Robust Emitter Classification Using A Scanning Receiver

Award Information
Agency: Department of Defense
Branch: Navy
Contract: N00024-13-P-4024
Agency Tracking Number: N131-052-0902
Amount: $79,966.00
Phase: Phase I
Program: SBIR
Awards Year: 2013
Solicitation Year: 2013
Solicitation Topic Code: N131-052
Solicitation Number: 2013.1
Small Business Information
601 Hutton St, STE 109, Raleigh, NC, -
DUNS: 148551653
HUBZone Owned: N
Woman Owned: N
Socially and Economically Disadvantaged: N
Principal Investigator
 Thomas Null
 Principal Engineer
 (919) 341-8241
Business Contact
 J. Edge
Title: Cheif Executive Officer
Phone: (919) 341-8241
Research Institution
In this research effort, Vadum will evaluate multiple classification techniques to mitigate the effects of corrupted measurements from the new scanning receivers in the SLQ-32 electronic warfare suite. Vadum will create an Automated Optimization Environment (AOE) to train three advanced classification techniques using existing electronic intelligence (ELINT) databases; these techniques will be tested using corrupted radar emitter intercept measurements that are noisy, biased, and missing pulses. Vadum"s innovative AOE approach, which optimizes parameters of the classifiers, reduces risk by allowing a wide range of classification techniques to be quickly optimized and evaluated. Many classification candidate techniques exist, each with advantages and disadvantages; during Phase I Vadum will evaluate three renowned techniques and determine which of these best solves the problem presented in this SBIR topic. Classification techniques to be evaluated include: Neural Network (NN) (tried and true), Support Vector Machine (SVM) (currently best in class), and Random Forest (RaFo) (state of the art). NNs are known to be robust and generalize well when not over-trained. SVMs are optimal, in the sense of maximized decision boundary margin, when classes are linearly separable. RaFos have been shown to have similar classification performance to SVMs but with less computational complexity. The study performed in Phase I will answer the question of which classification technique minimizes the emitter candidate list in the presence of biased, noisy, and incomplete scanning receiver measurements.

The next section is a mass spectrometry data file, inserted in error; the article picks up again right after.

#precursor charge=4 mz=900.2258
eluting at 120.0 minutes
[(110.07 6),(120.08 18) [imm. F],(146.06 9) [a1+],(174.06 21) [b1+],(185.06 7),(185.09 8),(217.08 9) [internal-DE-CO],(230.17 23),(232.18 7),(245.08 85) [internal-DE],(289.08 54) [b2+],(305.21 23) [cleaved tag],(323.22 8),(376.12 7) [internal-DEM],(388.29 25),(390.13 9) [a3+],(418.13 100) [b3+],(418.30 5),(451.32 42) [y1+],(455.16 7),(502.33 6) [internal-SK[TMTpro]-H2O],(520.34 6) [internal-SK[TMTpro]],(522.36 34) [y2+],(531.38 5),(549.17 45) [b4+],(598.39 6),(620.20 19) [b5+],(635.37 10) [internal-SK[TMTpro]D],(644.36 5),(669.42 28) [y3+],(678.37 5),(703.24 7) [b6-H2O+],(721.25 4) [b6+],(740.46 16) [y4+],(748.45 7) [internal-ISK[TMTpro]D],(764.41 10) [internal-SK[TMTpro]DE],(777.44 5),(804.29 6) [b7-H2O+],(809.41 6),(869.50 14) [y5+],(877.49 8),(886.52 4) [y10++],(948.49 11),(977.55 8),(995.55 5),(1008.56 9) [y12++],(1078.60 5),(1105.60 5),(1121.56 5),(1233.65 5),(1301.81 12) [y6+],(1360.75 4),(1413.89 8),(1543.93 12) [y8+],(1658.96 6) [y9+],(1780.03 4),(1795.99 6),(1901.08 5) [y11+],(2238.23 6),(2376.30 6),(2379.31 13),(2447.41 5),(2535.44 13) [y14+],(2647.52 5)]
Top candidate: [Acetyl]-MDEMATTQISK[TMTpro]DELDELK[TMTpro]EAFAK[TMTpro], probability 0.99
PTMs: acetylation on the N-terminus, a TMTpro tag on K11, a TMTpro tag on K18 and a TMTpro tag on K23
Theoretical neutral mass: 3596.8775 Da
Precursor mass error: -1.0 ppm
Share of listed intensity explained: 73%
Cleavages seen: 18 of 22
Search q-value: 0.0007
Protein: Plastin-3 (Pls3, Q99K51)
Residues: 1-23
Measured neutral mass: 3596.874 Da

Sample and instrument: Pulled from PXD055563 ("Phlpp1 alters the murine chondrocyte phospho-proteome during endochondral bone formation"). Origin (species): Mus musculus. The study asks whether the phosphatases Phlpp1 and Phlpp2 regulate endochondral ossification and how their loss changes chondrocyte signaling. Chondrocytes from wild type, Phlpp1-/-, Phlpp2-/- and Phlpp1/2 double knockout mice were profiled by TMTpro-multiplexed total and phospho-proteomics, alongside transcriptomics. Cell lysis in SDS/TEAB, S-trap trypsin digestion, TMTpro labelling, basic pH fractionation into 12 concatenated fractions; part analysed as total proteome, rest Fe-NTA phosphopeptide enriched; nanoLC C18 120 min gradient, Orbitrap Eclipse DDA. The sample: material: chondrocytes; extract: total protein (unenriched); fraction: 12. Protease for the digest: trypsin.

* information listed above is at the time of submission.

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